Unless you’ve been on blog vacation (abbreviation: blogcation) (no), this week you learned that Pitchfork Media believes that yes you can even give a numerical ranking to two adorable pugs, and that ranking is a 3.3, and Black Kids also happen to be as appealing as two adorable pugs. Burn? Well not as much of a burn as the original review that went up very early in the morning, in which the album actually got a 0.0 (I think they realized that the hate mail from pug owners would be overwhelming), but yeah, Black Kids are the latest sacrifice on the altar of build up/take down story making, and this was Pitchfork’s apology to you for doing it.
Obviously people have been up in arms about the nonreview, which is at least partially the point of a nonreview, but let’s be honest: Giving the band the dis/joke review treatment was doing ‘em a favor. Better that than the indifference of a middling score, right? Look at Dr. Dog today. 5.5. Who cares. We like Dr. Dog, we like Fate, but who’s going to rally around a 5.5? At least Black Kids fans (we know you’re out there somewhere and also we know you have a subscription to NME) now have a cause, and a bond, and a new favorite kind of puppy. And the Kids seem to be taking it in stride: MTV sat with the band and asked for their thoughts on the piece. Kid Reggie: “I think it’s the most awesome review for a record I’ve ever seen in my life,” which looks a little better on paper than it does on his face, but at least he’s on message.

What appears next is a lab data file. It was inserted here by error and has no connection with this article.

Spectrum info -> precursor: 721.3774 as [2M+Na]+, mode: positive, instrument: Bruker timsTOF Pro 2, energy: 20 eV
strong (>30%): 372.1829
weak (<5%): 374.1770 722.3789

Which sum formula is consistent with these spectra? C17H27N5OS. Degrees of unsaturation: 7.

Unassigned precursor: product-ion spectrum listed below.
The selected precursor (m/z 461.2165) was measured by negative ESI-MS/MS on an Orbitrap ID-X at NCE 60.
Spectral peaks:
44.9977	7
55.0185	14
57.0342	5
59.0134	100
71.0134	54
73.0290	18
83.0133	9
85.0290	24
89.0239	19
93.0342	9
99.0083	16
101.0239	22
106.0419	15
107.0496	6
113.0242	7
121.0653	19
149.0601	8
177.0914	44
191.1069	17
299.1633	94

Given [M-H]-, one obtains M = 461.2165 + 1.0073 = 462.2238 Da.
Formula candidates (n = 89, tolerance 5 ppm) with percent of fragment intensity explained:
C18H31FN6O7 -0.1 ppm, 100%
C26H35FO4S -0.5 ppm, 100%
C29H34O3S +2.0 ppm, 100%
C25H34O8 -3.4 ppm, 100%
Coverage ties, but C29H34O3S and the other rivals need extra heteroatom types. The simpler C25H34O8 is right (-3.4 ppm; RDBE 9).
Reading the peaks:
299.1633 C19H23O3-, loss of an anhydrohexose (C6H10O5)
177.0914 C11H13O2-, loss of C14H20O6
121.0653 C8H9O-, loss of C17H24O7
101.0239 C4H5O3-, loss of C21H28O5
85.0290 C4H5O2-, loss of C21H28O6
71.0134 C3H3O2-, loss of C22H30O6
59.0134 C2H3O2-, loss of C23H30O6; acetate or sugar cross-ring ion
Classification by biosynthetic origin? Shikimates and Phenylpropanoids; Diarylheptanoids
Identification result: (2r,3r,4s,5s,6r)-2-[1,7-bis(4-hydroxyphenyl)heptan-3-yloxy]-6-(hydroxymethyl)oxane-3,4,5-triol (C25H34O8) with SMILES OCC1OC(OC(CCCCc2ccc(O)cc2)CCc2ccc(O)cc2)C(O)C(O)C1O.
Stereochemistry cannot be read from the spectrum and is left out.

(via MTV’s Newsroom)
Black Kids also played Letterman last night, doing “I’m Not Gonna Teach Your Boyfriend How To Dance With You.” They seemed alright. But let’s cut to the real issue here: Everyone keeps calling those pugs in the review LOLDogs, because there are dogs involved and because everyone has no imagination. Who’s LOLing? Not those dogs. They’re a little closer to Fail Dogs, I think, at least in intent. There’s no such thing as Sorry Dogs, apparently, unless you are a band on MySpace (not worth clicking). This of course is the debate of any real consequence; the rest is too silly to take seriously.